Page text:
This is the fourth book in the fourth series set in this universe. You could conceivably start with the Liveship Traders series before embarking on the Rain Wilds Chronicles, though I love Assassin's Apprentice (from the original Farseer trilogy) so much that I think it would be a damned shame to miss out. In any case, you really DO have to start with Dragon Keeper here; there's no way to pick up this fourth book in the Rain Wilds series in this final volume. Don't even think of it. So I shall assume that you have read the earlier novels, or at least you have considered the first book in the series and (wisely) snuck ahead to see if Hobb can keep the energy going through all four books.

    Don't worry. She can and does.

    I know several reviewers who felt that this series got off to a slow start, and I can acknowledge the reasons they felt that way.
    Read more ›
    Comment | 
    Was this review helpful to you?
    Most Recent Customer Reviews
    4.0 out of 5 stars Conclusion
    A decent and satisfying ending. Worth the effort of the ones that came before it. Still one you would read with time on your hands.
    Published 8 days ago by Kindle Customer
    5.0 out of 5 stars Five Stars
    I loved the Rain Wilds!
    Published 11 days ago by Kindle Customer
    5.0 out of 5 stars Fantastic fantasy
    I love her worlds and characters and how some of her series are views from various parts of her worlds, just different lands. Read more
    Published 23 days ago by Amazon Customer
    4.0 out of 5 stars Satisfying conclusion to a very good series.
    I was pleased to find that Robin Hobb had returned to the world she created in The Liveship Trilogy. Read more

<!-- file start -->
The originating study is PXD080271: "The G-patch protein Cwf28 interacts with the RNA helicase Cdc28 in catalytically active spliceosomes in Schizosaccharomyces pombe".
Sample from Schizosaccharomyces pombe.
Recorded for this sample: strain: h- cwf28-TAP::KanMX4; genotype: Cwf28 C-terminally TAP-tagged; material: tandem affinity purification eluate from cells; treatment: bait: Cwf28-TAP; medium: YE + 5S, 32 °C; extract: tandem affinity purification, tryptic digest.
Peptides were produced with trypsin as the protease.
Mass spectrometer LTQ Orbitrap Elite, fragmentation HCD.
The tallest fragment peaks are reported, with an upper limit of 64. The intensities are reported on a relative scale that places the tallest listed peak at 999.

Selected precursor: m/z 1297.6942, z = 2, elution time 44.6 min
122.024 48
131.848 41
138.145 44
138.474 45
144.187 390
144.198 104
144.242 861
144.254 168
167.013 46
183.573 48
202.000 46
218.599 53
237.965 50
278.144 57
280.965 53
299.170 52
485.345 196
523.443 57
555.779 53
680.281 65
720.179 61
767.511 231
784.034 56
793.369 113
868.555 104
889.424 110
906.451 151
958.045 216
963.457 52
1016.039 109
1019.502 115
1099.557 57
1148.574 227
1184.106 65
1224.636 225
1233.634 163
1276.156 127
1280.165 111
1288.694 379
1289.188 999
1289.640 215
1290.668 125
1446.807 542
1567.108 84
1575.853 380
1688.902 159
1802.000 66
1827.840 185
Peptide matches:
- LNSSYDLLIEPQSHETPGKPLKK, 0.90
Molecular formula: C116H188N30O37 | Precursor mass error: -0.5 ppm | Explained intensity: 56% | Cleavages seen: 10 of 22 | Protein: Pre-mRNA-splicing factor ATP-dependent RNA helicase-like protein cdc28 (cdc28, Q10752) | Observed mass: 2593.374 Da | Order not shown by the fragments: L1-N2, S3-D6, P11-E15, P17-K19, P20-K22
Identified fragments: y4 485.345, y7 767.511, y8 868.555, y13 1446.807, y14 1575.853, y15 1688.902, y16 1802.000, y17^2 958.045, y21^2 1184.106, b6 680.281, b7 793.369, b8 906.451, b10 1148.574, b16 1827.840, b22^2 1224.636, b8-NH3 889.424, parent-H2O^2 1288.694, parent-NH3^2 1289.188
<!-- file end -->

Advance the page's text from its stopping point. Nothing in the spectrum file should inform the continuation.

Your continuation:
Published 26 days ago by cavewoman
    5.0 out of 5 stars Five Stars
    I like Robin Hobb's stories.
    Published 29 days ago by Venus Lincolngrl
    4.0 out of 5 stars Four Stars
    Really enjoyed the series
    Published 1 month ago by Jill Holtmeier
    3.0 out of 5 stars Farseer stuff is better, so Im looking forward to more fitz/fool
    An ok conconclusion to an mediocre series. Farseer stuff is better, so Im looking forward to more fitz/fool. This series was ok.. Read more
    Published 1 month ago by Amazon Customer
    5.0 out of 5 stars Five Stars
    love, love, loved it!!!!!
    Published 1 month ago by lenda roberts
    5.0 out of 5 stars The best for last
    The series started slow but it was very worth it. I hate that I have read the last! So worth it.
    Published 1 month ago by Joe
    5.0 out of 5 stars speedy ennui
    Oh, I was unprepared for that end. I don't know when this book was written, but it's taken me years to find it. And now I am hungry for more more more. Read more
    Published 1 month ago by speedyennui
    Search Customer Reviews

    More About the Author

    Robin Hobb currently lives and writes in Tacoma, Washington, but that has not always been the case!